If you want to keep your North Carolina home or other property, you may want to consider filing for Chapter 13 bankruptcy. However, if you can’t keep up with the plan payments, you may want to convert a Chapter 13 to a Chapter 7 filing.

Do you qualify for Chapter 7 bankruptcy?

You will need to prove that you don’t have enough disposable income to comply with the terms of a Chapter 13 repayment plan. Also, you will need to show that something significant happened that has rendered you unable to make plan payments each month. For instance, a loss of income or an unexpected expense may result in your case being changed from a Chapter 13 to a Chapter 7 case. You should be aware that you cannot file for Chapter 7 bankruptcy if you have had a previous liquidation bankruptcy case discharged in the past eight years.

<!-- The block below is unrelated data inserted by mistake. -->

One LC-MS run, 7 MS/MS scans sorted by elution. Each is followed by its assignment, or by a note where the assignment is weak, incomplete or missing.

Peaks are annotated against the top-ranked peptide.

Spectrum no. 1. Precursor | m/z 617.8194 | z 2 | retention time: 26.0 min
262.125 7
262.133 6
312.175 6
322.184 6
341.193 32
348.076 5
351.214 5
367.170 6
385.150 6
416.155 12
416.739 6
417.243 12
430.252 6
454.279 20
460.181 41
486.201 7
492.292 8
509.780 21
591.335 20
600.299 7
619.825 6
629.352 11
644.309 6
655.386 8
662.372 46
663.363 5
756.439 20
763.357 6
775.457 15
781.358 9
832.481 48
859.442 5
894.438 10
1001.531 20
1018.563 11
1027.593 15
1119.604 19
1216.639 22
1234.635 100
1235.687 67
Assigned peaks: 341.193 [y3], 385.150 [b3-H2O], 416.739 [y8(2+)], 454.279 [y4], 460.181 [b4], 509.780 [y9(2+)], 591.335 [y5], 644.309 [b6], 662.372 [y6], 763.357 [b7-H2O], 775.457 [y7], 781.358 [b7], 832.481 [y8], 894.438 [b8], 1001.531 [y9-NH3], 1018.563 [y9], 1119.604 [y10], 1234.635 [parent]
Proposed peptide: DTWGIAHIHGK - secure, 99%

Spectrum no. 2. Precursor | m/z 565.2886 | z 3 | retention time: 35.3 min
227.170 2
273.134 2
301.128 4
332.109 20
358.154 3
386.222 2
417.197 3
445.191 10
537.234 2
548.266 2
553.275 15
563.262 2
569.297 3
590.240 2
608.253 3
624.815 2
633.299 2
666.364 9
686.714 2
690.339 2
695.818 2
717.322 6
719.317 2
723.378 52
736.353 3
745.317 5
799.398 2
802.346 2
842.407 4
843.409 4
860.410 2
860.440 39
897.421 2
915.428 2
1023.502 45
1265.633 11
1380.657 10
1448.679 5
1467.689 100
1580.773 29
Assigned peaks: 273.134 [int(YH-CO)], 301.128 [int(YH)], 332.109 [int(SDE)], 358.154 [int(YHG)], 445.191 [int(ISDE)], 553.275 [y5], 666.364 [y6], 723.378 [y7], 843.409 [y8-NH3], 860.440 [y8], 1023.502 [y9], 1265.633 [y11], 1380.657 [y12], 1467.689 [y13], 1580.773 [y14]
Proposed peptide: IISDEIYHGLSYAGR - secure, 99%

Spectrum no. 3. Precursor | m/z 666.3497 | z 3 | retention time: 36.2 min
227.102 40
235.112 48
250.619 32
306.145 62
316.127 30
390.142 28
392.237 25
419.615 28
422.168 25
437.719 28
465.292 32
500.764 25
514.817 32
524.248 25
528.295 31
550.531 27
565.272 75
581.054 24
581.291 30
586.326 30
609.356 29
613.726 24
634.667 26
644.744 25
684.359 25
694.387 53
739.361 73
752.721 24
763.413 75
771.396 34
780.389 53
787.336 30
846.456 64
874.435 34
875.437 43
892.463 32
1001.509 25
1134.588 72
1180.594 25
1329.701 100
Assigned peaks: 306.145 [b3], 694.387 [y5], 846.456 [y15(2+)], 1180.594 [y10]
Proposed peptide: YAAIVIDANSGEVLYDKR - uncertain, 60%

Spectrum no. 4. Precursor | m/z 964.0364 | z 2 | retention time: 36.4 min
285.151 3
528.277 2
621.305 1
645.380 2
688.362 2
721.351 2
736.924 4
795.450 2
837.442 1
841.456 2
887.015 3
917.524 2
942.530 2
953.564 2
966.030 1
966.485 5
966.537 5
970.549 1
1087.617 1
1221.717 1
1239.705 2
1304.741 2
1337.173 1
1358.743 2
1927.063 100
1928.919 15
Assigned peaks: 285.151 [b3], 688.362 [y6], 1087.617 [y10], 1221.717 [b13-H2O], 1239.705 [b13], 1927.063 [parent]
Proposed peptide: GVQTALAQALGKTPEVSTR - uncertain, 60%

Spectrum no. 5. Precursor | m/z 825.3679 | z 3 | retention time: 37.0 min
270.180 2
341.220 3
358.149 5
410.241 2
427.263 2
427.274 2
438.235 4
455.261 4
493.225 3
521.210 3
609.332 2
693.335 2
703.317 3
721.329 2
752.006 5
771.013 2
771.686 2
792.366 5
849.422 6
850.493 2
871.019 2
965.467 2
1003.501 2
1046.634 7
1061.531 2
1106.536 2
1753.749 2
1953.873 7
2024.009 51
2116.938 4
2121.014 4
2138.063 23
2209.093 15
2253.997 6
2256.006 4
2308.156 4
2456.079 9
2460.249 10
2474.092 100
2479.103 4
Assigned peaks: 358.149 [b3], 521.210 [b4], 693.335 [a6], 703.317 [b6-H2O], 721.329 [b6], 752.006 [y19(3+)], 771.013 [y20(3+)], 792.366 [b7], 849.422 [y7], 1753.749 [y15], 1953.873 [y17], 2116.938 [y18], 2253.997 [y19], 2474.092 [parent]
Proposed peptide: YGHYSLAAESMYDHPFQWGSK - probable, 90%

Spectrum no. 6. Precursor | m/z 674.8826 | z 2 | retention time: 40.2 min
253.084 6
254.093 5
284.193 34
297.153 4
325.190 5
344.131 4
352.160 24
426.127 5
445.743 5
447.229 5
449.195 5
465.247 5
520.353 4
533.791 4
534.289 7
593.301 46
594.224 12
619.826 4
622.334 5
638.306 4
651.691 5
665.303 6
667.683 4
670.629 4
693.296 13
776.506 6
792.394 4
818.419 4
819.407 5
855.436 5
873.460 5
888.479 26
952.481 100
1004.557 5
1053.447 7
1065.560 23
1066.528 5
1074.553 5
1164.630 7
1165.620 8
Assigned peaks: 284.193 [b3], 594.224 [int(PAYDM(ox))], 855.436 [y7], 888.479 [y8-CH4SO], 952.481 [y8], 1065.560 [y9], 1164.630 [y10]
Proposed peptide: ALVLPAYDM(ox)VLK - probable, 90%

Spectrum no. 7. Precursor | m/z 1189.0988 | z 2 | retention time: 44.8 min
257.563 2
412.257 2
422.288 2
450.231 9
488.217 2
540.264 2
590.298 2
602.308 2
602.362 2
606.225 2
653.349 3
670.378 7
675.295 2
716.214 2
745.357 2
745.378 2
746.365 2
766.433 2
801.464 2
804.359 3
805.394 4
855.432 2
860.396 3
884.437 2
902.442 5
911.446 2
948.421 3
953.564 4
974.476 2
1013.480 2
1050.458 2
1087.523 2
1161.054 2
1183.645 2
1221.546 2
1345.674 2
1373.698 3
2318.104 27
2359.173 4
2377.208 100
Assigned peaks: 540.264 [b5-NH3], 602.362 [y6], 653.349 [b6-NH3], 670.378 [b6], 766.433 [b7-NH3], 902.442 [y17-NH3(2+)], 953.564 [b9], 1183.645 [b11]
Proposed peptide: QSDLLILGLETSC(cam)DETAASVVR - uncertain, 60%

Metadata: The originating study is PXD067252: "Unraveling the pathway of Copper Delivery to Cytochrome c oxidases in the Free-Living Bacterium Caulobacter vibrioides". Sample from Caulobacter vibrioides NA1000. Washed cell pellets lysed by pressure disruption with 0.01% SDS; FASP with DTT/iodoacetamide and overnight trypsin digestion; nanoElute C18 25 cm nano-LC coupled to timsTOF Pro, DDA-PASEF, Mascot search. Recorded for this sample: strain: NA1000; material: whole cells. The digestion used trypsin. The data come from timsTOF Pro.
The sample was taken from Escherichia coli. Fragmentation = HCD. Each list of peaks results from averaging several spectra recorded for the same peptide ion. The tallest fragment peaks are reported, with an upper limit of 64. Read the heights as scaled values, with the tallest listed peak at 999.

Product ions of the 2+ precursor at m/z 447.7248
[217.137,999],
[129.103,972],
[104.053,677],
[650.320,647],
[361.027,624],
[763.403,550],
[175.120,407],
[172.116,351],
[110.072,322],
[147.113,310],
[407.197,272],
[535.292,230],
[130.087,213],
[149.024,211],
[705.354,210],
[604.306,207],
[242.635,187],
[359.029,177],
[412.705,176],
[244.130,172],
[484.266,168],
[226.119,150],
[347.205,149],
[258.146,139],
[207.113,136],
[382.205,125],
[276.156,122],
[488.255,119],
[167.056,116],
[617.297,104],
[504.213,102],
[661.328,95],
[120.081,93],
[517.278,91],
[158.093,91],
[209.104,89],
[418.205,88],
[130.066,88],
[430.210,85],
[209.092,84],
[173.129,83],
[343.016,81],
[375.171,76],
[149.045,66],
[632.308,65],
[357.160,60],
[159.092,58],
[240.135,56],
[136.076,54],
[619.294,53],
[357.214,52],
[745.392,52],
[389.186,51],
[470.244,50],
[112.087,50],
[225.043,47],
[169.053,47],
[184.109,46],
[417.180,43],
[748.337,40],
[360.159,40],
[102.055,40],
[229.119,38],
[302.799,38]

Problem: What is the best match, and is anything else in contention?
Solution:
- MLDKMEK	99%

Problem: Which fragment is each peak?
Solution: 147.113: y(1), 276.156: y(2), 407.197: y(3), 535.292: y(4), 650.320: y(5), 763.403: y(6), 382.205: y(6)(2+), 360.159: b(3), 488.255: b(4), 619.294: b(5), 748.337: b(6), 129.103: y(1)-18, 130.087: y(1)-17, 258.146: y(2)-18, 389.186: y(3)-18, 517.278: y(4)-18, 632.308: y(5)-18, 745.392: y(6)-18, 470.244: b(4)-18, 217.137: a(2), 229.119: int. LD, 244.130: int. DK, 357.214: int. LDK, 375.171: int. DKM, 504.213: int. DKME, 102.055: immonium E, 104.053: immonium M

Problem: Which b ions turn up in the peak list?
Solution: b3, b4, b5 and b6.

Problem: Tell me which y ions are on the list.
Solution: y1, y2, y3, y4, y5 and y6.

Your property may be liquidated if a conversion takes place

If you decide to convert to Chapter 7 bankruptcy, your home, car or other property may be sold off to pay creditors. However, certain items may be exempted from liquidation by state or federal law. If you incurred new debt after filing for Chapter 13 bankruptcy, in a Chapter 7 proceeding, it may be eligible to be discharged.

Filing for personal bankruptcy may help you get a handle on credit card bills, medical debts or other financial obligations that you may have. In some cases, debt balances will be significantly reduced or eliminated in a Chapter 7 bankruptcy proceeding. An attorney may help you learn more about how to qualify for Chapter 7 bankruptcy or the potential benefits of converting a Chapter 13 case to a Chapter 7 proceeding.